Our journey through Laisamis district continued to be challenging. The rain had stopped but it took days for the muddy, clay roads to dry out. We got stuck on numerous occasions but soldiered on and actually made it across the Kaisut Desert in time for lunch in Korr. Doug had the opportunity to see our businesses in the town and meet Halima, one of our Korr Business Mentors. He was welcomed into the Galgithele family by some of the elders of Korr and given the name Hirkeno.
On our way out of town we visited some of our vital shops in the nomadic villages. We also stopped to see John Lomurut’s mom at Ongeli village. When the elders found out that “Baba Rungu” was with us they invited him over to a large tree where a group of about 20 older men were busy lounging, talking and playing the age-old African game of Bao. Doug greeted everyone with handshakes and smiles and the elders in turn, gave Doug a blessing.
Finally in the late afternoon we reached Ngurunit, our original destination. Joseph Lekuton, the local MP, had been rescued and his vehicle pulled out of the mud. He was there to welcome us to his private camp. As we pulled into the car park area we were all astonished to see hundreds of people gathering in small groups around the camp. Many were forlorn, sick and very poor. A few were drunk. Some were local officials and heads of school. All were looking for favors from the MP – from a small hand-out of cash to a favorable contract. The burdens of leadership in a poor district were open for all to see and it was a scene that made Doug and I sympathetic to Joseph’s work.
It was especially hard to see a few female members of our business groups present. While they were beautifully adorned with jewelry and clean, colorful clothes, I could not understand why they felt the need to supplicate themselves. Confident that I am misunderstanding the complexities of cultural expectations, I sat with the women to find out more. They told me they were there to sing and dance for Joseph. I could understand that but it was hard to watch the rest of the visitors. As night prevailed, the groups wandered away in the dark.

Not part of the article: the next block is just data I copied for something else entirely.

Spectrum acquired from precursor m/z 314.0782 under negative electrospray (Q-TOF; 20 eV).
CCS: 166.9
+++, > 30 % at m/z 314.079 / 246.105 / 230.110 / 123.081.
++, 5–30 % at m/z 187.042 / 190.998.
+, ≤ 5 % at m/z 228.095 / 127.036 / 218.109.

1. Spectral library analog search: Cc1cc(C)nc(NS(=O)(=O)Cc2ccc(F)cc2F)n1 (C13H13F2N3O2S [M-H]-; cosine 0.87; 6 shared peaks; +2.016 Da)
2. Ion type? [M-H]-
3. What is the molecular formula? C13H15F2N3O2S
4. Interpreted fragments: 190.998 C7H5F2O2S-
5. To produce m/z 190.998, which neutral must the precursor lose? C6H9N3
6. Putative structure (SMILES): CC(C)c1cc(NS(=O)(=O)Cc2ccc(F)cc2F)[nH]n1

The other surprising visitors to the camp were the advance team from Comic Relief – a UK charity that was hosting a 100 km desert trek across the Kaisut for British entertainers, models and BBC announcers. The funds raised would support clinics for people with eye conditions in Africa. Joseph introduced us to the camp organizers and we had a chance to tell them about our work. The best news about this event was hearing, a few days later, about our business groups who bought additional supplies and sold water and sodas to the trekkers and support teams. Many of the BOMA business groups made more money than they could make in two months. That news greatly cheered my belief in the entrepreneurial spirit of our BOMA business owners.